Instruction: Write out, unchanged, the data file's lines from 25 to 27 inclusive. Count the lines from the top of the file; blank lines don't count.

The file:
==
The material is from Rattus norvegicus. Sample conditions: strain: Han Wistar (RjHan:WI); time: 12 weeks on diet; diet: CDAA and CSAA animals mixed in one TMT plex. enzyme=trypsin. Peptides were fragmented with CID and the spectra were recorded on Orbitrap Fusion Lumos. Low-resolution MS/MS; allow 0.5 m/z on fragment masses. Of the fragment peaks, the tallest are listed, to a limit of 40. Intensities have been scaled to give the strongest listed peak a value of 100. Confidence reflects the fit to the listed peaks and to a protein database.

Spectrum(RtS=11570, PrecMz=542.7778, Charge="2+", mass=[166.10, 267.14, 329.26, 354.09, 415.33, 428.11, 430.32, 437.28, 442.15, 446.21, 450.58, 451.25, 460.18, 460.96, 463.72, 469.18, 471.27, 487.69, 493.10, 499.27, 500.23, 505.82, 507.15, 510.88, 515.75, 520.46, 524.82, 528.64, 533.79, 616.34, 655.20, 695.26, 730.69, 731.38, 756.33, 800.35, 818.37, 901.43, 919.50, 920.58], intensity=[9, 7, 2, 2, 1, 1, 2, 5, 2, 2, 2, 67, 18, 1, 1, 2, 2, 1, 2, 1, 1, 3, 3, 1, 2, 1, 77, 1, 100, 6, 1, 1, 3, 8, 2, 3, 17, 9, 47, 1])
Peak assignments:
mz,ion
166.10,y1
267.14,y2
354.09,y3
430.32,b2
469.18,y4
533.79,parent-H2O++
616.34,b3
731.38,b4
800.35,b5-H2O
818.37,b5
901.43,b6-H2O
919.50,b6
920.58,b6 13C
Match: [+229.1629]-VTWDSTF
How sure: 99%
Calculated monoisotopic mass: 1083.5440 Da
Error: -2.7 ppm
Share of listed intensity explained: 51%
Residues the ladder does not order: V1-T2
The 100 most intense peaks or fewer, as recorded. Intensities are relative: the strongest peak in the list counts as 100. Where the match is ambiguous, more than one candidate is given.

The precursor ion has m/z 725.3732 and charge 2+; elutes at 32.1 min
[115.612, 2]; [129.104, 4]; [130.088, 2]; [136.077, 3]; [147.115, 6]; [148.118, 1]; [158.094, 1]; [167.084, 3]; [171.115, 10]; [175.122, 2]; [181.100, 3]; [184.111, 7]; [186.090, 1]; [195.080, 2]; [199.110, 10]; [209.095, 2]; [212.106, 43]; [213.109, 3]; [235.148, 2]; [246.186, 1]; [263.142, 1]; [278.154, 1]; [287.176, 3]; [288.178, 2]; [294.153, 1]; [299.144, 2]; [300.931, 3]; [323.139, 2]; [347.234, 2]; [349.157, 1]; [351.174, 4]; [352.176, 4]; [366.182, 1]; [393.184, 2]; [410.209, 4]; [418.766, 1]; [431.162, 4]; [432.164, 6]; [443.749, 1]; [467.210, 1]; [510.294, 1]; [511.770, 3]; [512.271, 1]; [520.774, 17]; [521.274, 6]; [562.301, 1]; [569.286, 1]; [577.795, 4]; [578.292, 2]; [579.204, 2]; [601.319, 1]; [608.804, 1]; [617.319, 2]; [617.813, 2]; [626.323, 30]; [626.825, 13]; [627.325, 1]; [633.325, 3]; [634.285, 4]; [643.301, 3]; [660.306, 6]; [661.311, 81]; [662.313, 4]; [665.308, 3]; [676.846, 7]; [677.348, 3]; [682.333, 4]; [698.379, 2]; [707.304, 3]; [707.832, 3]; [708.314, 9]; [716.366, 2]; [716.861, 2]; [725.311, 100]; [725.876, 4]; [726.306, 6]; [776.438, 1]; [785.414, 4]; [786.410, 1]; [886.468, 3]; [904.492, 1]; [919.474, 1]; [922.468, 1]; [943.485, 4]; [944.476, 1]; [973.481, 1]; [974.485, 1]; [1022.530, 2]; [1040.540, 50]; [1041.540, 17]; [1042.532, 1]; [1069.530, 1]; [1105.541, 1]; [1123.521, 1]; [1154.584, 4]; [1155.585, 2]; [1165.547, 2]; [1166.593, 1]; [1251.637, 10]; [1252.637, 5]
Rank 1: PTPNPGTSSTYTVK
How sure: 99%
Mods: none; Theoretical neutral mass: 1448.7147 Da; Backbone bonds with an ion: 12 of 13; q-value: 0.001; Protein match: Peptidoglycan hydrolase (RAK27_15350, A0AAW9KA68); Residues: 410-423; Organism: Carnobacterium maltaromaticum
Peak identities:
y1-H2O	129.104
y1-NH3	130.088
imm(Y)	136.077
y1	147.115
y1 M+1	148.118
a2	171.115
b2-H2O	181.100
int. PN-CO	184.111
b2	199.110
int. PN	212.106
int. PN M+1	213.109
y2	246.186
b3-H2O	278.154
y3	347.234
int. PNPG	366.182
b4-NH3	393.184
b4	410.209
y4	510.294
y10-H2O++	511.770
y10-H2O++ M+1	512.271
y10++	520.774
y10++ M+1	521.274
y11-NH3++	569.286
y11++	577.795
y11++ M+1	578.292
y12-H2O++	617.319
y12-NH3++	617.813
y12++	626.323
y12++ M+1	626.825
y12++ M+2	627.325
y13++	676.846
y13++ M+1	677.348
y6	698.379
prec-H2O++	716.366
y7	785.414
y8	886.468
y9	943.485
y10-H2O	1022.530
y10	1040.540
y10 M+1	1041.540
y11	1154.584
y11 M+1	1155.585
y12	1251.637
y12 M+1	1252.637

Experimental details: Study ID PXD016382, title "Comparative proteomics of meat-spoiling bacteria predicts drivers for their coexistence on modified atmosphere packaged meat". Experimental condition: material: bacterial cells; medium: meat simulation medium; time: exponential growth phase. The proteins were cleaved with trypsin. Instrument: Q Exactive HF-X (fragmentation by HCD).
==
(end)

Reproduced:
The precursor ion has m/z 725.3732 and charge 2+; elutes at 32.1 min
[115.612, 2]; [129.104, 4]; [130.088, 2]; [136.077, 3]; [147.115, 6]; [148.118, 1]; [158.094, 1]; [167.084, 3]; [171.115, 10]; [175.122, 2]; [181.100, 3]; [184.111, 7]; [186.090, 1]; [195.080, 2]; [199.110, 10]; [209.095, 2]; [212.106, 43]; [213.109, 3]; [235.148, 2]; [246.186, 1]; [263.142, 1]; [278.154, 1]; [287.176, 3]; [288.178, 2]; [294.153, 1]; [299.144, 2]; [300.931, 3]; [323.139, 2]; [347.234, 2]; [349.157, 1]; [351.174, 4]; [352.176, 4]; [366.182, 1]; [393.184, 2]; [410.209, 4]; [418.766, 1]; [431.162, 4]; [432.164, 6]; [443.749, 1]; [467.210, 1]; [510.294, 1]; [511.770, 3]; [512.271, 1]; [520.774, 17]; [521.274, 6]; [562.301, 1]; [569.286, 1]; [577.795, 4]; [578.292, 2]; [579.204, 2]; [601.319, 1]; [608.804, 1]; [617.319, 2]; [617.813, 2]; [626.323, 30]; [626.825, 13]; [627.325, 1]; [633.325, 3]; [634.285, 4]; [643.301, 3]; [660.306, 6]; [661.311, 81]; [662.313, 4]; [665.308, 3]; [676.846, 7]; [677.348, 3]; [682.333, 4]; [698.379, 2]; [707.304, 3]; [707.832, 3]; [708.314, 9]; [716.366, 2]; [716.861, 2]; [725.311, 100]; [725.876, 4]; [726.306, 6]; [776.438, 1]; [785.414, 4]; [786.410, 1]; [886.468, 3]; [904.492, 1]; [919.474, 1]; [922.468, 1]; [943.485, 4]; [944.476, 1]; [973.481, 1]; [974.485, 1]; [1022.530, 2]; [1040.540, 50]; [1041.540, 17]; [1042.532, 1]; [1069.530, 1]; [1105.541, 1]; [1123.521, 1]; [1154.584, 4]; [1155.585, 2]; [1165.547, 2]; [1166.593, 1]; [1251.637, 10]; [1252.637, 5]
Rank 1: PTPNPGTSSTYTVK